WIPO Arbitration and Mediation Center
ADMINISTRATIVE PANEL DECISION
Inter IKEA Systems B.V. v. Domains By Proxy, LLC / mustafa Yildiz
Case No. D2013-1146
1. The Parties
The Complainant is Inter IKEA Systems B.V. of Delft, the Netherlands, represented by Melbourne IT Digital Brand Services, Sweden.
The Respondent is Domains By Proxy, LLC of Scottsdale, Arizona, United States of America / Mustafa Yildiz of Izmir, Turkey.
2. The Domain Name and Registrar
The disputed domain name <ikea35.com> is registered with GoDaddy.com, LLC (the “Registrar”).
3. Procedural History
The Complaint was filed with the WIPO Arbitration and Mediation Center (the “Center”) on June 27, 2013. On June 27, 2013, the Center transmitted by email to the Registrar a request for registrar verification in connection with the disputed domain name. On June 28, 2013, the Registrar transmitted by email to the Center its verification response disclosing registrant and contact information for the disputed domain name which differed from the named Respondent and contact information in the Complaint. The Center sent an email communication to the Complainant on July 1, 2013, providing the registrant and contact information disclosed by the Registrar, and inviting the Complainant to submit an amendment to the Complaint. The Complainant filed an amendment to the Complaint on July 1, 2013.
The Center verified that the Complaint together with the amendment to the Complaint satisfied the formal requirements of the Uniform Domain Name Dispute Resolution Policy (the “Policy” or “UDRP”), the Rules for Uniform Domain Name Dispute Resolution Policy (the “Rules”), and the WIPO Supplemental Rules for Uniform Domain Name Dispute Resolution Policy (the “Supplemental Rules”).
In accordance with the Rules, paragraphs 2(a) and 4(a), the Center formally notified the Respondent of the Complaint, and the proceedings commenced on July 5, 2013. In accordance with the Rules, paragraph 5(a), the due date for Response was July 25, 2013. The Respondent did not submit any response. Accordingly, the Center notified the Respondent’s default on July 26, 2013.
The Center appointed Antony Gold as the sole panelist in this matter on July 29, 2013. The Panel finds that it was properly constituted. The Panel has submitted the Statement of Acceptance and Declaration of Impartiality and Independence, as required by the Center to ensure compliance with the Rules, paragraph 7.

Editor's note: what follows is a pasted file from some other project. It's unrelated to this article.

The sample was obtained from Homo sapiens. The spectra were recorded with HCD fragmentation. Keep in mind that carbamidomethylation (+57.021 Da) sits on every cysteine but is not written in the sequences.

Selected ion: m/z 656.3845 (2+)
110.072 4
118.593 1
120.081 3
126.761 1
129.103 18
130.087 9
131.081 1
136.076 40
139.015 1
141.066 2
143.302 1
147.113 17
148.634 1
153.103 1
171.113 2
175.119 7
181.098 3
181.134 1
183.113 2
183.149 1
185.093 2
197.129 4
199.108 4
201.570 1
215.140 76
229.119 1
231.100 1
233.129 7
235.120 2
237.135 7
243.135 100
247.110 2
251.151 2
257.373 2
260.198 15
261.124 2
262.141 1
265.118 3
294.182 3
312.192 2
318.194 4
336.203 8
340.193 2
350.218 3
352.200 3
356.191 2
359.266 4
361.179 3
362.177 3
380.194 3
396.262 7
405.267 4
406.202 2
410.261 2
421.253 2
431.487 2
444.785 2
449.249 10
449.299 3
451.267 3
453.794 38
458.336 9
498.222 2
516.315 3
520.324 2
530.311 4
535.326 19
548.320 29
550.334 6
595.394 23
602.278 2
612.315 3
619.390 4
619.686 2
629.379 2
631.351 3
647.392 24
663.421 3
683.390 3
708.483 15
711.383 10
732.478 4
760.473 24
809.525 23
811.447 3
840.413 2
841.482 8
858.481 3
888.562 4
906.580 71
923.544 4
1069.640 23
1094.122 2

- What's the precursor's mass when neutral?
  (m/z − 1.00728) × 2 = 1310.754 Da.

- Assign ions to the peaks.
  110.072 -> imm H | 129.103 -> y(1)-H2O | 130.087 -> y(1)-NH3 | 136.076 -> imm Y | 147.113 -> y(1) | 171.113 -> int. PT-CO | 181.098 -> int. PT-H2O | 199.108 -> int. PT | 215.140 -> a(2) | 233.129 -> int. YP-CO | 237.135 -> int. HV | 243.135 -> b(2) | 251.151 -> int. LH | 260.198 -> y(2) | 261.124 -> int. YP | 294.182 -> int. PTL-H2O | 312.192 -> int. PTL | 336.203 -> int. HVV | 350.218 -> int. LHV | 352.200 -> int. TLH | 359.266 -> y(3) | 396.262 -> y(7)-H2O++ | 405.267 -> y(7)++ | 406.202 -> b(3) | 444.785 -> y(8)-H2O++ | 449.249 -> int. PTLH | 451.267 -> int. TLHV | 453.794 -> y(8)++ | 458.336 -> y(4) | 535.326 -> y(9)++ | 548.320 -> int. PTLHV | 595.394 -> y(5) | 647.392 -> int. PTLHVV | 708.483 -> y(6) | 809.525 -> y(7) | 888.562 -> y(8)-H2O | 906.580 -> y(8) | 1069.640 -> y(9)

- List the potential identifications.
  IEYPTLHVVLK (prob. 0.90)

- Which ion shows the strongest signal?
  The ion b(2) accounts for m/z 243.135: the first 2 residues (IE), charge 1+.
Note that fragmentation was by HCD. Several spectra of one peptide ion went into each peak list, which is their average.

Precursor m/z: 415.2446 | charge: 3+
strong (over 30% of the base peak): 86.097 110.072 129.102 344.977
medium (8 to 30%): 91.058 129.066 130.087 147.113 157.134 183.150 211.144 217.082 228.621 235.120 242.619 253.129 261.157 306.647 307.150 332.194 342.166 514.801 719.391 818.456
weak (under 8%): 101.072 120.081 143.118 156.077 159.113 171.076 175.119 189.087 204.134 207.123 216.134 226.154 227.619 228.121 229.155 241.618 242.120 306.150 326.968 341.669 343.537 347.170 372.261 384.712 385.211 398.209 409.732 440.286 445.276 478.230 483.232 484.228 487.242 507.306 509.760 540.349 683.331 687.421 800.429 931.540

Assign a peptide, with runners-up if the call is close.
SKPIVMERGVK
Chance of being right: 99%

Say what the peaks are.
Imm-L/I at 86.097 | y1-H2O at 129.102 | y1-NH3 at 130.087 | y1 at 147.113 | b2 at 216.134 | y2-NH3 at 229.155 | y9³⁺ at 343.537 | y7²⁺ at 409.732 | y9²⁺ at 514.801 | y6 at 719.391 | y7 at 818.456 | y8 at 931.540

4. Factual Background
The Complainant is a retailer and franchisor operating in a number of jurisdictions. As set out in greater detail below, it has trade mark protection in a number of classes for the mark IKEA as well as for IKEA variants. It also has an extensive portfolio of domain names which incorporate the term “ikea”.
The Respondent is based in the United States and Turkey. The disputed domain name <ikea35.com> was registered on December 21, 2012. The website operated by the Respondent at the disputed domain name sells a selection of the Complainant’s products. The language of the website is Turkish.
Because, for reasons which are explained below, the content of the website operated by the Respondent is relevant to the issues which require determination, the Panel has looked at the live version of the website in addition to the screen print of the home page submitted by the Complainant. It has also made limited use of an online translation service to gain a basic understanding of the meaning of the website content. Such services cannot be relied upon for an accurate translation into the English language but are sufficient for present purposes.
The home page contains what appears to be a photograph of part of one of the Complainant’s stores, including the mustard yellow and blue colours which are used by the Complainant at, for example, its website at “www.ikea.com”. The home page also contains a map of Turkey, in white outline on mustard yellow background with wording in blue which includes the words (in Turkish) “Ikea now”. Much of the remainder of the home page is occupied with information about the availability of product online and in store and with explanations about product promotions.
Underneath the image of the Ikea store is a series of buttons. The third is entitled (in Turkish) “About”. Clicking this button takes the visitor through to a photograph of a person said to be the founder of the website at the disputed domain name <ikea35.com> who is described as having worked at an Ikea furniture store in Turkey for six years. The translation service used by the Panel says that the remaining wording accompanying the photograph means “IKEA furniture store system acknowledge in a good way. Izmir and Aegean Region IKEA furniture store customers I help make shopping easy way”. A proper translation would presumably yield wording which is appreciably more elegant than this.
A fifth button entitled “Ikea Tarihçesi” (Ikea History) provides access to a history of Ikea.
5. Parties’ Contentions
The Complainant asserts that;
(1) The disputed domain name is identical or similar to a trademark in which it has rights.
The Complainant says that the name “ikea” is an invented word, being an acronym comprising the initials of the founder’s name, the farm where he grew up and his home parish.
In support of its claim to have rights in IKEA, the Complainant says it has more than 1500 trade mark registrations covering more than 80 countries and 21 International Classes of goods and services for the trade mark IKEA and for variants which incorporate IKEA. These registrations also include several marks in the United States of America, where the Complainant says the Respondent is based and where there are also 35 franchised stores. The Complainant says that, in the 12 month period commencing September 1, 2011, 776 million visitors “embarked on the IKEA shopping experience”. It says that 200 million copies of its IKEA catalogue are printed every year in 62 editions and 29 languages.